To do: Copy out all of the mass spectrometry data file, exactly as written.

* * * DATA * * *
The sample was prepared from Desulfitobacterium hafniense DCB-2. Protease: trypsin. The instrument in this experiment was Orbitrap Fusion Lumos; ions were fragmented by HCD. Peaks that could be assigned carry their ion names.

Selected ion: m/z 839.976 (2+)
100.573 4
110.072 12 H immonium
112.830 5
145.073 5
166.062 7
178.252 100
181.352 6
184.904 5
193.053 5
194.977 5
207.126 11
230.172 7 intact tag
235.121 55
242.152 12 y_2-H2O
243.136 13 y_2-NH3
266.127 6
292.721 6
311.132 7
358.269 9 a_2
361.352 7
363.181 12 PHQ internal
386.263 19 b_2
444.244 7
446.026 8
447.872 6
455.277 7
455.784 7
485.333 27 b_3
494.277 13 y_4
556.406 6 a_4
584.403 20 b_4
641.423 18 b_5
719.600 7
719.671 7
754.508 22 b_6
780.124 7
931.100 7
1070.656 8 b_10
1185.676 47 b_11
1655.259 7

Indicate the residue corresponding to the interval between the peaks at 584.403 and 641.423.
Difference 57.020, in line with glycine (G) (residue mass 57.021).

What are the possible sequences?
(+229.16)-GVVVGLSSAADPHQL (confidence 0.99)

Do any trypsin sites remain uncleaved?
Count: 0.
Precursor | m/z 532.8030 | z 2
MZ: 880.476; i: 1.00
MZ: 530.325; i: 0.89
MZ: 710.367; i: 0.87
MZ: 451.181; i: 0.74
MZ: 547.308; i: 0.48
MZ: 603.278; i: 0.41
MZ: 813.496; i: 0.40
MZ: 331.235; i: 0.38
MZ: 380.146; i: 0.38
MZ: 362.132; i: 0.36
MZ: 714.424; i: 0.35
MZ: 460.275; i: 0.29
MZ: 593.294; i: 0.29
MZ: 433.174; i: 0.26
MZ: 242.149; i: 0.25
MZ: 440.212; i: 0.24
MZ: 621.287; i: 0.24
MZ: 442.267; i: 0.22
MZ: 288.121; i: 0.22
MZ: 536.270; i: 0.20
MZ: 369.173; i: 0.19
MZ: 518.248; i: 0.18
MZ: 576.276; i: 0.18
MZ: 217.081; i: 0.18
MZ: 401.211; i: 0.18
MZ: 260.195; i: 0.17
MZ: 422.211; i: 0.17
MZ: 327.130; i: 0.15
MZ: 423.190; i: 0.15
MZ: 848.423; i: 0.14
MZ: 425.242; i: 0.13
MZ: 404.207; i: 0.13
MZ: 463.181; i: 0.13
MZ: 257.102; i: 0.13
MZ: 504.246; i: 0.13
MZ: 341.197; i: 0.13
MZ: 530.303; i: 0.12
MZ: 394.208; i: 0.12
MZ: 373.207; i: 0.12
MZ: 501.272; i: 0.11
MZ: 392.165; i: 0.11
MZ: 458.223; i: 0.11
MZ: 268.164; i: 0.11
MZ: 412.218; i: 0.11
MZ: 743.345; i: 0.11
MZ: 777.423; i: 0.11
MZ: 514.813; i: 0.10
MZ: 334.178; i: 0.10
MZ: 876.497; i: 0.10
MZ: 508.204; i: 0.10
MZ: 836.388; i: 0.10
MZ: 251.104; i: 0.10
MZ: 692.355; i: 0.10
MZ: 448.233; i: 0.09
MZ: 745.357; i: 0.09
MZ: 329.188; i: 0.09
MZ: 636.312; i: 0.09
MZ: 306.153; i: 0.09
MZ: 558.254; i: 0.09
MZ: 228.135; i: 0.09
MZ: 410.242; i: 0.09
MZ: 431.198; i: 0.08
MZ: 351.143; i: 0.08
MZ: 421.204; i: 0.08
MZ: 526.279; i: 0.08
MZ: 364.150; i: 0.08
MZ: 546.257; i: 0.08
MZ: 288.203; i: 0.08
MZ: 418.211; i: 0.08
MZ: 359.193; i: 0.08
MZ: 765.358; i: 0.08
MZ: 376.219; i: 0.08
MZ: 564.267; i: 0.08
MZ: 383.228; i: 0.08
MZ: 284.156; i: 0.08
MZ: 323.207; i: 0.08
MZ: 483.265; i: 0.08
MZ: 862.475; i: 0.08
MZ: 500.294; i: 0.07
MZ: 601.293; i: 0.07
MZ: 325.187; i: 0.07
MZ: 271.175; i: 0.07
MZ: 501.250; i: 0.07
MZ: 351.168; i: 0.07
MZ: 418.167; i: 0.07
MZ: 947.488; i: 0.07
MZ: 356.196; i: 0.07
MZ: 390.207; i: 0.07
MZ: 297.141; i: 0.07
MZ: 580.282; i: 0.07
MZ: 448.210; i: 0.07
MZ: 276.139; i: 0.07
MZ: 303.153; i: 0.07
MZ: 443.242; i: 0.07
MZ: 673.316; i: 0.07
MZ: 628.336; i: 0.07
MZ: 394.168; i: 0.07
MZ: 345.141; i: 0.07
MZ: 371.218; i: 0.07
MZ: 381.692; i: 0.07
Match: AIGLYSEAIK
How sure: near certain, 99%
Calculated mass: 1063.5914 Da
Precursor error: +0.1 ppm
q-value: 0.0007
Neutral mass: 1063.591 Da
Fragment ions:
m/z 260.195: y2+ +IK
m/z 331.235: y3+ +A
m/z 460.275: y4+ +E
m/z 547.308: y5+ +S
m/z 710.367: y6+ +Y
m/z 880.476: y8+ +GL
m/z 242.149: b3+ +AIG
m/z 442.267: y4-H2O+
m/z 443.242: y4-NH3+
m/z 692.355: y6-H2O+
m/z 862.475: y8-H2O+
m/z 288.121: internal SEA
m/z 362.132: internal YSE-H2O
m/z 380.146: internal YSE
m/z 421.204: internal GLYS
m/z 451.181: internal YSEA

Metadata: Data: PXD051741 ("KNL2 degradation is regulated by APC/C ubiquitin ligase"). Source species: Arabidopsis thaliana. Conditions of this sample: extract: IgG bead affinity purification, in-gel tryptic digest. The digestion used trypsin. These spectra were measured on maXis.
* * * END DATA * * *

The sample was prepared from Desulfitobacterium hafniense DCB-2. Protease: trypsin. The instrument in this experiment was Orbitrap Fusion Lumos; ions were fragmented by HCD. Peaks that could be assigned carry their ion names.

Selected ion: m/z 839.976 (2+)
100.573 4
110.072 12 H immonium
112.830 5
145.073 5
166.062 7
178.252 100
181.352 6
184.904 5
193.053 5
194.977 5
207.126 11
230.172 7 intact tag
235.121 55
242.152 12 y_2-H2O
243.136 13 y_2-NH3
266.127 6
292.721 6
311.132 7
358.269 9 a_2
361.352 7
363.181 12 PHQ internal
386.263 19 b_2
444.244 7
446.026 8
447.872 6
455.277 7
455.784 7
485.333 27 b_3
494.277 13 y_4
556.406 6 a_4
584.403 20 b_4
641.423 18 b_5
719.600 7
719.671 7
754.508 22 b_6
780.124 7
931.100 7
1070.656 8 b_10
1185.676 47 b_11
1655.259 7

Indicate the residue corresponding to the interval between the peaks at 584.403 and 641.423.
Difference 57.020, in line with glycine (G) (residue mass 57.021).

What are the possible sequences?
(+229.16)-GVVVGLSSAADPHQL (confidence 0.99)

Do any trypsin sites remain uncleaved?
Count: 0.
Precursor | m/z 532.8030 | z 2
MZ: 880.476; i: 1.00
MZ: 530.325; i: 0.89
MZ: 710.367; i: 0.87
MZ: 451.181; i: 0.74
MZ: 547.308; i: 0.48
MZ: 603.278; i: 0.41
MZ: 813.496; i: 0.40
MZ: 331.235; i: 0.38
MZ: 380.146; i: 0.38
MZ: 362.132; i: 0.36
MZ: 714.424; i: 0.35
MZ: 460.275; i: 0.29
MZ: 593.294; i: 0.29
MZ: 433.174; i: 0.26
MZ: 242.149; i: 0.25
MZ: 440.212; i: 0.24
MZ: 621.287; i: 0.24
MZ: 442.267; i: 0.22
MZ: 288.121; i: 0.22
MZ: 536.270; i: 0.20
MZ: 369.173; i: 0.19
MZ: 518.248; i: 0.18
MZ: 576.276; i: 0.18
MZ: 217.081; i: 0.18
MZ: 401.211; i: 0.18
MZ: 260.195; i: 0.17
MZ: 422.211; i: 0.17
MZ: 327.130; i: 0.15
MZ: 423.190; i: 0.15
MZ: 848.423; i: 0.14
MZ: 425.242; i: 0.13
MZ: 404.207; i: 0.13
MZ: 463.181; i: 0.13
MZ: 257.102; i: 0.13
MZ: 504.246; i: 0.13
MZ: 341.197; i: 0.13
MZ: 530.303; i: 0.12
MZ: 394.208; i: 0.12
MZ: 373.207; i: 0.12
MZ: 501.272; i: 0.11
MZ: 392.165; i: 0.11
MZ: 458.223; i: 0.11
MZ: 268.164; i: 0.11
MZ: 412.218; i: 0.11
MZ: 743.345; i: 0.11
MZ: 777.423; i: 0.11
MZ: 514.813; i: 0.10
MZ: 334.178; i: 0.10
MZ: 876.497; i: 0.10
MZ: 508.204; i: 0.10
MZ: 836.388; i: 0.10
MZ: 251.104; i: 0.10
MZ: 692.355; i: 0.10
MZ: 448.233; i: 0.09
MZ: 745.357; i: 0.09
MZ: 329.188; i: 0.09
MZ: 636.312; i: 0.09
MZ: 306.153; i: 0.09
MZ: 558.254; i: 0.09
MZ: 228.135; i: 0.09
MZ: 410.242; i: 0.09
MZ: 431.198; i: 0.08
MZ: 351.143; i: 0.08
MZ: 421.204; i: 0.08
MZ: 526.279; i: 0.08
MZ: 364.150; i: 0.08
MZ: 546.257; i: 0.08
MZ: 288.203; i: 0.08
MZ: 418.211; i: 0.08
MZ: 359.193; i: 0.08
MZ: 765.358; i: 0.08
MZ: 376.219; i: 0.08
MZ: 564.267; i: 0.08
MZ: 383.228; i: 0.08
MZ: 284.156; i: 0.08
MZ: 323.207; i: 0.08
MZ: 483.265; i: 0.08
MZ: 862.475; i: 0.08
MZ: 500.294; i: 0.07
MZ: 601.293; i: 0.07
MZ: 325.187; i: 0.07
MZ: 271.175; i: 0.07
MZ: 501.250; i: 0.07
MZ: 351.168; i: 0.07
MZ: 418.167; i: 0.07
MZ: 947.488; i: 0.07
MZ: 356.196; i: 0.07
MZ: 390.207; i: 0.07
MZ: 297.141; i: 0.07
MZ: 580.282; i: 0.07
MZ: 448.210; i: 0.07
MZ: 276.139; i: 0.07
MZ: 303.153; i: 0.07
MZ: 443.242; i: 0.07
MZ: 673.316; i: 0.07
MZ: 628.336; i: 0.07
MZ: 394.168; i: 0.07
MZ: 345.141; i: 0.07
MZ: 371.218; i: 0.07
MZ: 381.692; i: 0.07
Match: AIGLYSEAIK
How sure: near certain, 99%
Calculated mass: 1063.5914 Da
Precursor error: +0.1 ppm
q-value: 0.0007
Neutral mass: 1063.591 Da
Fragment ions:
m/z 260.195: y2+ +IK
m/z 331.235: y3+ +A
m/z 460.275: y4+ +E
m/z 547.308: y5+ +S
m/z 710.367: y6+ +Y
m/z 880.476: y8+ +GL
m/z 242.149: b3+ +AIG
m/z 442.267: y4-H2O+
m/z 443.242: y4-NH3+
m/z 692.355: y6-H2O+
m/z 862.475: y8-H2O+
m/z 288.121: internal SEA
m/z 362.132: internal YSE-H2O
m/z 380.146: internal YSE
m/z 421.204: internal GLYS
m/z 451.181: internal YSEA

Metadata: Data: PXD051741 ("KNL2 degradation is regulated by APC/C ubiquitin ligase"). Source species: Arabidopsis thaliana. Conditions of this sample: extract: IgG bead affinity purification, in-gel tryptic digest. The digestion used trypsin. These spectra were measured on maXis.